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Remembering Brett Garrett VE7GM - SK

One of the 20%

They often say that 20% of a given membership do 80% of the work... Brett was one of the 20%, no, more like 5%. An active member of both the Surrey Amateur Radio Club (SARC) and Surrey Emergency Program Amateur Radio (SEPAR), Brett freely shared his knowledge and led Surrey Amateurs to two very successful Field Days.
Brett VE7GM Silent Key
Brett first got his ham license around 1967, and enjoyed doing a little youthful operating before life got in the way.  

In 2012, John Brodie shared a memory of an early encounter with Brett:
"I was licensed in 1960 when I was in 10th grade at Prince of Wales High School.  After graduating in 1962 I put ham radio aside as I began my Engineering education.  My ham radio gear in those days consisted of mostly post WW2 vintage odds and ends of the “low budget” variety, scrounged, donated by ham friends or purchased with paper route earnings.  
Before retirement, my father worked at C Gardner Johnson, ships agents in Vancouver for the Swedish Johnson Line and Japanese Mitsui OSK.  One of his colleagues was a man which we children only knew as “Mr. Garrett”.   Since I knew that there would be no ham radio in my life for a few years, I disposed of all my gear.  The receiver, a military version RCA ACR-3 behemoth weighing about 100 lb, went to an aspiring ham in the neighbourhood named Bill Coltart who, through research on the RAC registry, I find is VE7BMM.  The remainder went to my father’s colleague, “Mr. Garrett” whose son, I was told, was interested in ham radio. 

At the time I never met the son, and wondered if he had gone on to get licensed and involved in the hobby.  Now I know.  He is our Brett Garrett VE7GM, a relatively new member of SARC and now a Director, who, like me, came back to the hobby after several decades away and was featured in last month’s “RadioActive”.  Garrett is an enthusiastic participant in club activities, including the CW subgroup of the “Operator Skills Training” and contesting program started last Fall. The photo shows Brett returning the “junk”, including a Harvey Wells TBS-50 transmitter to its former owner."

Brett first became intrigued with ham radio as a sixth grader.  His interest in electronics began when his father bought him a radio kit.   A school administrator discovered his intense interest in electronics, and suggested to his mother that perhaps he should consider getting a ham license.  Brett soon began attending ham classes run by the Vancouver Club in a member's basement, and succeeded in getting his license.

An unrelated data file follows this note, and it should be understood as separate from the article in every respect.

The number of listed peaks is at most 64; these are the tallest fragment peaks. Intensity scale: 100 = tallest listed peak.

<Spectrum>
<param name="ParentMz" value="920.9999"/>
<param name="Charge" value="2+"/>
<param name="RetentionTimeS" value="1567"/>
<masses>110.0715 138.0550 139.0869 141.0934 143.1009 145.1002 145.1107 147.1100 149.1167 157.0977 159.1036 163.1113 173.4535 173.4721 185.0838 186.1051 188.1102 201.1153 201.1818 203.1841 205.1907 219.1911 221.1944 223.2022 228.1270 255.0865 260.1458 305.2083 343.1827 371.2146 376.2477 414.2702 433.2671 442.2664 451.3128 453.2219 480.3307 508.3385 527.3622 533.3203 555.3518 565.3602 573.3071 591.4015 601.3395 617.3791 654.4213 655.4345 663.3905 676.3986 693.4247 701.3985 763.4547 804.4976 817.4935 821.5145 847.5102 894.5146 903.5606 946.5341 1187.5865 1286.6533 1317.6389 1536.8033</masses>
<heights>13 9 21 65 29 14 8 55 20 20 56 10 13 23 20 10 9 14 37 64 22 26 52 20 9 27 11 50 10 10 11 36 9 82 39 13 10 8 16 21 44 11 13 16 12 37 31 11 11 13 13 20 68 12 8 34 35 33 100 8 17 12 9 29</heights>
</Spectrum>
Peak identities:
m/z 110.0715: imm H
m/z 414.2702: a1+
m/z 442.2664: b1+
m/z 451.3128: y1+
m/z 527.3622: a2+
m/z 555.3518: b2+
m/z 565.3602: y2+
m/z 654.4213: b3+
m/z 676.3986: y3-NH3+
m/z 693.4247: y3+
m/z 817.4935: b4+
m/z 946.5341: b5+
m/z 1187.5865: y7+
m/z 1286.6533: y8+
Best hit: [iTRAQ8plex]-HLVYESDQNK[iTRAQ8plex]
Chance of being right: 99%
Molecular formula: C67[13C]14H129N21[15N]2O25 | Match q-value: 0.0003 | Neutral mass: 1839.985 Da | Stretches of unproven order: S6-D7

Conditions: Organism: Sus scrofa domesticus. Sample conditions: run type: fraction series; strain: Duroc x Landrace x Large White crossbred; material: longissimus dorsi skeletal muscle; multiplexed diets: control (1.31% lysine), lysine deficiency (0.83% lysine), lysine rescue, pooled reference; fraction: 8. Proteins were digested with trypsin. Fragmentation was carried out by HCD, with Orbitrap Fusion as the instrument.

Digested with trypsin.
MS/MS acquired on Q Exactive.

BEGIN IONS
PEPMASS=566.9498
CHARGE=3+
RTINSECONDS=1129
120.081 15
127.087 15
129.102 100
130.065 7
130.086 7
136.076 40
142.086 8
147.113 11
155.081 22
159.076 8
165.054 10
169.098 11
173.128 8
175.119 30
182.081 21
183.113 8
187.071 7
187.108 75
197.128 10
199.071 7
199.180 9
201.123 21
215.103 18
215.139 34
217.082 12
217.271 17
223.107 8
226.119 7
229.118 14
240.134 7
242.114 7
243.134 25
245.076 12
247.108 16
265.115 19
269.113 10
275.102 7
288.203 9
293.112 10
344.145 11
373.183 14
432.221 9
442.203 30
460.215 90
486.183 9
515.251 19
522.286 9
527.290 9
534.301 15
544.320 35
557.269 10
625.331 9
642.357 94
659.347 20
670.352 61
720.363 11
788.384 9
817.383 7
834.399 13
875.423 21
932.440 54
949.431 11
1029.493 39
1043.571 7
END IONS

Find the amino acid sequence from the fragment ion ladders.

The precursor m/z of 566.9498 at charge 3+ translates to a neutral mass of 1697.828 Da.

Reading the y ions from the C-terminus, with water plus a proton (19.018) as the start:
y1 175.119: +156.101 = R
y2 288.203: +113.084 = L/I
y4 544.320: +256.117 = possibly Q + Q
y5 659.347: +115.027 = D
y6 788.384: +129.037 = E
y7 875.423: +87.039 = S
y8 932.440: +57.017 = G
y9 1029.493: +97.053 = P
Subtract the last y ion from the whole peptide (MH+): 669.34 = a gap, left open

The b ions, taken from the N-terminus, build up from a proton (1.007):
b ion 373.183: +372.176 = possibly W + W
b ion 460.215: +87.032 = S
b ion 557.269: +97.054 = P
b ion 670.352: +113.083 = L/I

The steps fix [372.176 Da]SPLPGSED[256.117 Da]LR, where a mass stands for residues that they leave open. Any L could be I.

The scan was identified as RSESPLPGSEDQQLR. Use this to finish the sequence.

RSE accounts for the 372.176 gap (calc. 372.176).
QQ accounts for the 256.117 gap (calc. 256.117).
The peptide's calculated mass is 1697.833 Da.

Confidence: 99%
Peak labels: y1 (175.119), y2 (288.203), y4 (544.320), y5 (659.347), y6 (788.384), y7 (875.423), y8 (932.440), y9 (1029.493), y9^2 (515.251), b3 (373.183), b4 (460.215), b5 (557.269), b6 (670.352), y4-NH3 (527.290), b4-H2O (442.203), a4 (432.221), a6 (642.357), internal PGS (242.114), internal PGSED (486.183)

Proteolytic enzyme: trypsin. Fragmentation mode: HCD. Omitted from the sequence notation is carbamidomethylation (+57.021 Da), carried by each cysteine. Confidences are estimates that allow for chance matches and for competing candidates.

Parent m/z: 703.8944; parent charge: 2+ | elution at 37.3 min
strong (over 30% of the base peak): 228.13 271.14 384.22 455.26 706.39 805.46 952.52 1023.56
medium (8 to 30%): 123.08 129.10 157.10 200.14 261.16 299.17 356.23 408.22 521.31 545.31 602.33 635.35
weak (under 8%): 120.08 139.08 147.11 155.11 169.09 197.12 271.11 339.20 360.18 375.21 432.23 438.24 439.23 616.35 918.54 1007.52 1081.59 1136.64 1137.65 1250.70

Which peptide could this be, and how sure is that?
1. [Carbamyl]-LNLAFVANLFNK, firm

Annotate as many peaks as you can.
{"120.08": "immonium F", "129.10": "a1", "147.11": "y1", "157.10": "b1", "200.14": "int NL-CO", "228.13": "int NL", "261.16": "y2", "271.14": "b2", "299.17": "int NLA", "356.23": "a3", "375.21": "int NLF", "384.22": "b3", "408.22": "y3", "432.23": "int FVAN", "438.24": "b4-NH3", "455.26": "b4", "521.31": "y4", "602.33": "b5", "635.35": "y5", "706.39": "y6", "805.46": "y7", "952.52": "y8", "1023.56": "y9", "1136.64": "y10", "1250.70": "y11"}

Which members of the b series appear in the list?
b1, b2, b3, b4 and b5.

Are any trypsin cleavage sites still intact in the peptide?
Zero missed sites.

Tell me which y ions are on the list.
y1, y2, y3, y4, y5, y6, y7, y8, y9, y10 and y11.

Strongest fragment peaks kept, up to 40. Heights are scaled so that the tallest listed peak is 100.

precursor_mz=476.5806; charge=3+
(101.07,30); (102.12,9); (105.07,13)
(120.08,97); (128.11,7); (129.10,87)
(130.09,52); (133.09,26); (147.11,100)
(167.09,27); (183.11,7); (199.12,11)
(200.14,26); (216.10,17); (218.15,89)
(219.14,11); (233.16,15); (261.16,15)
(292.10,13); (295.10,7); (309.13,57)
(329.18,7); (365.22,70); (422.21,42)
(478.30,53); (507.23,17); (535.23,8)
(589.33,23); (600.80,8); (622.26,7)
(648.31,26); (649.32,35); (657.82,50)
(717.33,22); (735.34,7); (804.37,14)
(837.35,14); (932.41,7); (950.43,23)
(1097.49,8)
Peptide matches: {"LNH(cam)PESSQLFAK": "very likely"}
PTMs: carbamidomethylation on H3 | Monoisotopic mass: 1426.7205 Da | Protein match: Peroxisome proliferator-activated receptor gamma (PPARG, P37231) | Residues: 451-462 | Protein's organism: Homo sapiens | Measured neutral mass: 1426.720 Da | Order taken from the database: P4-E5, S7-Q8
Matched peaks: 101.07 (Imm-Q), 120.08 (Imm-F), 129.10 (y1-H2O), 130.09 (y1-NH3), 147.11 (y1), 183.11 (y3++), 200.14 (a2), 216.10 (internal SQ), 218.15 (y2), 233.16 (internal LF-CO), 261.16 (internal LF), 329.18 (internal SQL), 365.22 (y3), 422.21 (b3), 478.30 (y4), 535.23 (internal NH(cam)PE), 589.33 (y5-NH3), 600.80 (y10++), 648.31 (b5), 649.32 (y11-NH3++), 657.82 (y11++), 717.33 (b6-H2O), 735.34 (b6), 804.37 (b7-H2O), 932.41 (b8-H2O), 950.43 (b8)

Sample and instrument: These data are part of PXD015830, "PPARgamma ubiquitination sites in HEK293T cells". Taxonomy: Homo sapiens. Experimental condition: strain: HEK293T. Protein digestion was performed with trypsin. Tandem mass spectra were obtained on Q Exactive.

'Back in the day' when VE7GM got licensed, Morse code was a requirement for a Basic license, and operators had to show proficiency at 10 w.p.m.   After assembling some equipment, Brett began operating HF on 80 and 40 meters using code.

Move forward several decades and Brett refreshed his Basic with Honours, Morse and Advanced qualifications. SARC was pleased to have this long-time ham join the club after he became active again. He went on to become a Director, Vice-President in fact, and also became active in SEPAR. It was Brett's interest on the emergency communications side of Amateur Radio that sparked his renewed interest in the hobby.  Having taken early retirement from his career as a Power Systems engineer for BC Hydro, Brett became more concerned with community level emergency preparedness after the Japanese quake and tsunami.  He ran into then SEPAR Coordinator Kelvin Hall VA7KPH at a local swap meet, and decided to get back into the hobby, and get involved. 

Brett trains SARC Members Nell and Ralph for contesting
For the 2012 BC QSO Party, he operated from his home station, which he'd just gotten operational the day before.  While not much of a 'rag chewer', Brett found the contest environment to be an enjoyable and satisfying operating environment.
Brett looked forward to refreshing his CW skills, advancing from his 15 to his target of a solid 30 w.p.m.  Towards that end, Brett became actively involved in the SARC Contesting/Operating Skills training program led by Fred Orsetti VE7IO and Jim Smith VE7FO. That program, with Brett's capable help, brought forth many of the skilled contesters we now have at SARC. Describing the experience as 'just terrific', Brett reported that he'd learned a great deal, while having lots of fun in the process. 

Living in the Crescent Beach area until recently, with somewhat limited antenna space, Brett operated an IC-7000 on a 20 meter dipole at about 4.5 meters high. After his mother passed a couple of years ago, Brett decided to move to some property he had on Green Lake with the intention of building his dream station. As a result we saw less of him, although he was occasionally available in town for coffee and the annual SARC Christmas Party.

Brett said more than once that he was very happy to have become active in the Surrey-White Rock Amateur Radio community, and was grateful that hams, who have so much capability and knowledge, are so generous in sharing their time and experience.  Having seasoned operators willing to sit down and really help you made all the difference.  For him, the club experience and the high caliber people who were there to help, was a recipe for enthusiasm and inspiration that pushed him to go further and try harder.  

We will miss Brett.

Brett is presented with a certificate by Jim VE7FO
for his tireless work training SARC members in contesting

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